come here because they believe in the movement, and have the same principles as the movement. we'll spend nine months with them, then they'll be rey for battle. >> reporter: the first battle was fought in 2003, en the s.l.a. launched a rebellion against sudan's central government. ey were protesting discrimination and neglect. omarl bashir, then sudan's president, responded with brutal force, sending local arab militias known as janjaweed to attack civilians. the violence killed hundreds of thousands, and displaced millions, in what the international criminal court allege was ethnic cleansing and genocide. ( otests ) in 2019, a popular uprising in sudan's capital, khartoum, forced out omar al bashir. he's now in jail. he's been replaced by a transitional government, which has signed peace deals with two of darfus major rebel groups. but these fightersave refused to sign. ♪ ♪ ♪ they say the mistrust runs too
deep. thsudanese liberation army and the sudanese government have not fought a major battlsince 2019. but, these soldiers are not ready to put down their arms. 22-year-old maryam saleh adam abdallah joined the s.l.a. three years ago. she did so, she says, to avenge her father, who was killed by the janjaweed. >> ( translated ): the government deceived us, they made us flee from our lands. we knew with time that they have no principles. whenever we move, we are raped, and we are killed. that's why we came here. >> reporter: torong tonga is high up on jebel marra, an ancient, dormant volcano that rises nearly 10,000 feet above the desert. the mountain is surrounded by destroyed and emptied villages, evidence of nearly two decades of war. s.l.a. rebels blew up the road that goes up the mountain long ago. today, the only way in is by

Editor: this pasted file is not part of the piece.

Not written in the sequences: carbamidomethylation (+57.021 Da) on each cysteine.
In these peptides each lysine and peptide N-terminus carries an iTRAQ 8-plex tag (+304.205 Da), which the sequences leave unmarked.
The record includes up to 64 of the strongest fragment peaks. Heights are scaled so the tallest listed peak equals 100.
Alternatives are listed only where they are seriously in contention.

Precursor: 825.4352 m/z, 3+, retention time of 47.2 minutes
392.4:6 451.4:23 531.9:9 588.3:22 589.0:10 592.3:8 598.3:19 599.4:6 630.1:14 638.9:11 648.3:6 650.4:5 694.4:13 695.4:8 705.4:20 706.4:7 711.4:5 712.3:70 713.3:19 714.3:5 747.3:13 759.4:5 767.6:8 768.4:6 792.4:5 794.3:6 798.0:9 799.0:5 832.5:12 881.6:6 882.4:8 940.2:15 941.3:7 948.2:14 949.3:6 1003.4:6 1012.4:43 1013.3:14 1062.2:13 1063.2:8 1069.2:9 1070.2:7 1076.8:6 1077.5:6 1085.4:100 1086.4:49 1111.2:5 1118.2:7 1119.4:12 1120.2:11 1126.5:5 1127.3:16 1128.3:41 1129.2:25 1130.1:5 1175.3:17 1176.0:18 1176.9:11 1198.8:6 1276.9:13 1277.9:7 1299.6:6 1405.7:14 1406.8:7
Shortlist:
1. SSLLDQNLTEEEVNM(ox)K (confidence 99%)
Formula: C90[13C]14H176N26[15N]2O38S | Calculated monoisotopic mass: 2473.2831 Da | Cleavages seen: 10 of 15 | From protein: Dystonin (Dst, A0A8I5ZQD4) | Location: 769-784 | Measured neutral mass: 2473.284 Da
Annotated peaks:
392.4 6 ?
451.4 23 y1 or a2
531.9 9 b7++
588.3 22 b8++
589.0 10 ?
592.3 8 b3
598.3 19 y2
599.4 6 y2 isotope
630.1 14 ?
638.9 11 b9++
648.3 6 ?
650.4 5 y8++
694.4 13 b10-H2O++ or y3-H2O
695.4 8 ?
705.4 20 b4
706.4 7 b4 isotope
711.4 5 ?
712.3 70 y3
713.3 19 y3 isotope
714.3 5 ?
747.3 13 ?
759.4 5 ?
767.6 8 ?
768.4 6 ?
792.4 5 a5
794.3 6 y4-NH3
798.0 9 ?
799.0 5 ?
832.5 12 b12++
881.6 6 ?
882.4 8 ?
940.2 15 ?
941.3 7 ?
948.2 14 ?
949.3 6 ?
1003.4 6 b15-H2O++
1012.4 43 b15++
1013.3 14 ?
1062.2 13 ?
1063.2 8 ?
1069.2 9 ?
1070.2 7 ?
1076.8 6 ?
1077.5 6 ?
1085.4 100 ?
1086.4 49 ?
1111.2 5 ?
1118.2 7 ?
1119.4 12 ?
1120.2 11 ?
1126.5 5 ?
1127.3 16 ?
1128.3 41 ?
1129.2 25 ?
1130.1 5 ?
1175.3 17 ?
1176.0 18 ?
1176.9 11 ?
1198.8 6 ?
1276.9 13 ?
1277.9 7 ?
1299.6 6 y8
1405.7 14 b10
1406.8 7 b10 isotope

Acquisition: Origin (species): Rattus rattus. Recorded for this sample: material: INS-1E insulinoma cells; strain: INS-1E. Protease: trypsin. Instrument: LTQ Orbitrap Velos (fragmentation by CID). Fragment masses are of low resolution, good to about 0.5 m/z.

foot, camel, or donkey. so, we've been on a donkey for about six, seven hours. we're approaching the s.l.a. headquarters. it's extremely remote-- there are no roads anywhere near here. unlike the rest of darfur, this area is lush. water is plentiful, from both rainfall and the mountain's spring-fed rivers. enough for apples, oranges, and grapefruit to grow in abundance. but there are few schools. healthcare is nearly nonexistent. anna bylund works with the humanitarian agency doctors without borders. >> this area has zero coverage for healthcare, and it's been neglected for a very long time. because of the conflict, it's-- no n.g.o.s or other actors have had access. >> reporter: until bylund opens up a new clinic that